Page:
Slack, the interoffice chat program that has reframed how many companies talk to themselves, has been growing at a meteoric rate based mostly on word of mouth. Now their chief executive wants to get serious about growth — and that means IT needs to be paying attention.

It’s something I’ve been thinking about for a few months, as business after business I’ve talked to has had users bring Slack in, generally without asking IT’s permission, and conducting work (and personal) discussions on it.

How quickly it was being adopted by major players and how dangerous that could be was put on display a year ago when a security flaw — originally meant as a feature — showed the various Slack groups of a company to anyone clever enough to put in a fake corporate email address. Then last spring attackers gained access to Slack’s database of usernames, email addresses, and other profile information.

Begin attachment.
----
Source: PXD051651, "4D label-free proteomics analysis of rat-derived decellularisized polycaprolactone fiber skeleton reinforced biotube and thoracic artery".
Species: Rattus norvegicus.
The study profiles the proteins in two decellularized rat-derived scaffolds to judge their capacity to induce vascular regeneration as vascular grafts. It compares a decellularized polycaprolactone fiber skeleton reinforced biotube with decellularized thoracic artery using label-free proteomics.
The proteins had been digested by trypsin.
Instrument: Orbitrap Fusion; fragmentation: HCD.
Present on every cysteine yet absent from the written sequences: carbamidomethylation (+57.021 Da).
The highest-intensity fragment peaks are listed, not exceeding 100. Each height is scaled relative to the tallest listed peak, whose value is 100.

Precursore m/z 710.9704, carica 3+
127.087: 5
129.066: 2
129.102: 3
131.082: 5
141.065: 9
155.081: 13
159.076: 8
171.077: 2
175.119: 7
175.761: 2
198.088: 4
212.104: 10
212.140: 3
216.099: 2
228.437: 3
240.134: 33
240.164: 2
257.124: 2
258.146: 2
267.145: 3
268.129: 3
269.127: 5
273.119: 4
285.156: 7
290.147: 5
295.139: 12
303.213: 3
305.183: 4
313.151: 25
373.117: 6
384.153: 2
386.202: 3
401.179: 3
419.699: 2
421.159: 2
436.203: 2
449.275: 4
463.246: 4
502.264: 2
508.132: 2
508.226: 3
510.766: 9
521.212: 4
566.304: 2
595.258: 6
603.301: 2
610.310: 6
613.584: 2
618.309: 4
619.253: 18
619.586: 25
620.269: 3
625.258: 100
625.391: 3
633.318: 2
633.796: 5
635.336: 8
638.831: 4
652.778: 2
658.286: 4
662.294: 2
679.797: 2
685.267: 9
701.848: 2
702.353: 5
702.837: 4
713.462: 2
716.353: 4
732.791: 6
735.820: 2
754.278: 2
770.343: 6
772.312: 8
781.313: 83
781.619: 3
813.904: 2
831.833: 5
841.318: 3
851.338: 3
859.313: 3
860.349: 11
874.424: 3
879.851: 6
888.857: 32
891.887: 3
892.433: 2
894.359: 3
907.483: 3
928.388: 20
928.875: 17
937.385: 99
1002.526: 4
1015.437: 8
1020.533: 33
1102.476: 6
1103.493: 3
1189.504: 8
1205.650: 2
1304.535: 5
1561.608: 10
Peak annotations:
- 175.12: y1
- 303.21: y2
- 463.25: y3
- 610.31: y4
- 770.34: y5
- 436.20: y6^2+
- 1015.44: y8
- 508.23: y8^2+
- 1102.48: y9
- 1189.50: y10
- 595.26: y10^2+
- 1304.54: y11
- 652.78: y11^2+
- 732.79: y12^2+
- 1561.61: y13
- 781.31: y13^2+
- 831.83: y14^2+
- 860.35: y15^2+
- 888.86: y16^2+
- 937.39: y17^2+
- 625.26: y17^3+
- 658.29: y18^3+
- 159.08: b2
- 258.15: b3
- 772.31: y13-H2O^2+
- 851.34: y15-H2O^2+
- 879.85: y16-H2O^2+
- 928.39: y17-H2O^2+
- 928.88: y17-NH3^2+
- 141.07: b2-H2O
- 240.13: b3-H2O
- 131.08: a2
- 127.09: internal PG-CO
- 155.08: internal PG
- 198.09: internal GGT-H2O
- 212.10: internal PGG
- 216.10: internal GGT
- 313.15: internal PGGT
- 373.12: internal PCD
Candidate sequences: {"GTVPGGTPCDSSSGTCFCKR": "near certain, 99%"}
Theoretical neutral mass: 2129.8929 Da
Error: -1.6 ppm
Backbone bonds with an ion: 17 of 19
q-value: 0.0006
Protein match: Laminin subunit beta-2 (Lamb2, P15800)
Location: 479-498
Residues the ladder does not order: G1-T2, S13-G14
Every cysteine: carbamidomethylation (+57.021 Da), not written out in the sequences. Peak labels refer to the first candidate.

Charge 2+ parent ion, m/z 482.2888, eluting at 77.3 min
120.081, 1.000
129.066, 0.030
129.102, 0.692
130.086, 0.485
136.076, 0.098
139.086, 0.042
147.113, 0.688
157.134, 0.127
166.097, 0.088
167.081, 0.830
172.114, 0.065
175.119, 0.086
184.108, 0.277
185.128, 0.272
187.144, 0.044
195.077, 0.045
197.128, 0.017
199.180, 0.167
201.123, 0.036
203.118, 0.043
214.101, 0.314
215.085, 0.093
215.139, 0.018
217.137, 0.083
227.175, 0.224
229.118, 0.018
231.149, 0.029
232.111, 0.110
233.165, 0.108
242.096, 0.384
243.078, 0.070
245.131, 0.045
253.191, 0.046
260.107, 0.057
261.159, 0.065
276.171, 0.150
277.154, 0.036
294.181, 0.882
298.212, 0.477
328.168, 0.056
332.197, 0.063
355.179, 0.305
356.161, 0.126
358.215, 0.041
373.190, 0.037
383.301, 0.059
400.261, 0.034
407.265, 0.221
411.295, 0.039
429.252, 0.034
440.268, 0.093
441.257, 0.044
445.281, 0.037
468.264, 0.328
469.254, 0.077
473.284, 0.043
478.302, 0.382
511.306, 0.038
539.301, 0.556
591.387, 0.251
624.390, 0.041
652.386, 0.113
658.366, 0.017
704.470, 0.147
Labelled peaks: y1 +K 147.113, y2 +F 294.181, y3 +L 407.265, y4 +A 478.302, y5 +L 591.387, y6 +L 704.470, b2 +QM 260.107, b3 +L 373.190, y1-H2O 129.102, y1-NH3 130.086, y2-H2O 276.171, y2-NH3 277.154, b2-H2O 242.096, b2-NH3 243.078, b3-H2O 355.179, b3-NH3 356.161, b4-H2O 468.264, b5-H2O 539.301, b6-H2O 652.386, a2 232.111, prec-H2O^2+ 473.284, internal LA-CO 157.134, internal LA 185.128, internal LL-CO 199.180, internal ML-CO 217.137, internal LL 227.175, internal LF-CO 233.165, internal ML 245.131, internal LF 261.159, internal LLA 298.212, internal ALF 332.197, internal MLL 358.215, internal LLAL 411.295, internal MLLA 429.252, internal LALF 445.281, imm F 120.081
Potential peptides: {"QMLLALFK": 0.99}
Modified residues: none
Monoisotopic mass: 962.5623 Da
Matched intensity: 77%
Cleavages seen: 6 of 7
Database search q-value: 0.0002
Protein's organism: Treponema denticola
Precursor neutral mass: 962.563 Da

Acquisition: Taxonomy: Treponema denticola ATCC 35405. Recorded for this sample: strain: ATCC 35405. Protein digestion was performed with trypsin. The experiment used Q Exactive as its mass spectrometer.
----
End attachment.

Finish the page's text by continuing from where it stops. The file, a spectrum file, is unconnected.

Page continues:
That hasn’t slowed Stripe’s growth. Earlier this month, at Web Summit, Stewart Butterfield said that now that his company has a sizable warchest, they were going to start ramping up marketing efforts (emphasis mine):

“We are switching from trying to keep up with growth to trying to generate growth,” Butterfield said in an interview at Web Summit, Europe’s biggest conference for start-ups.

“Slack can afford to pay a pretty high price to acquire paid users. If we are able to grow this company through advertising, that is my preference,” he said.

The move comes even though Slack is already growing at more than 10 percent per month and has acquired 480,000 paid users since it was introduced 21 months ago, Butterfield said. Including free customers, it counts 1.7 million daily active users.

Slack’s team messaging software has gone viral over the past year among business users while often flying under the radar of information technology departments.)

Almost two million users discussing corporate crown jewels, growing at 10 percent a month, with two major security breaches — and IT is largely out of the picture. The good news is that Slack has been working hard to be friendly with IT, with features like compliance exports, user provisioning, and much more available now and down the road. The bad news is that, for many companies, if IT doesn’t embrace Slack, end users likely will, creating a shadow intranet that is out of sight, out of mind, and a big blind spot just waiting to cause problems.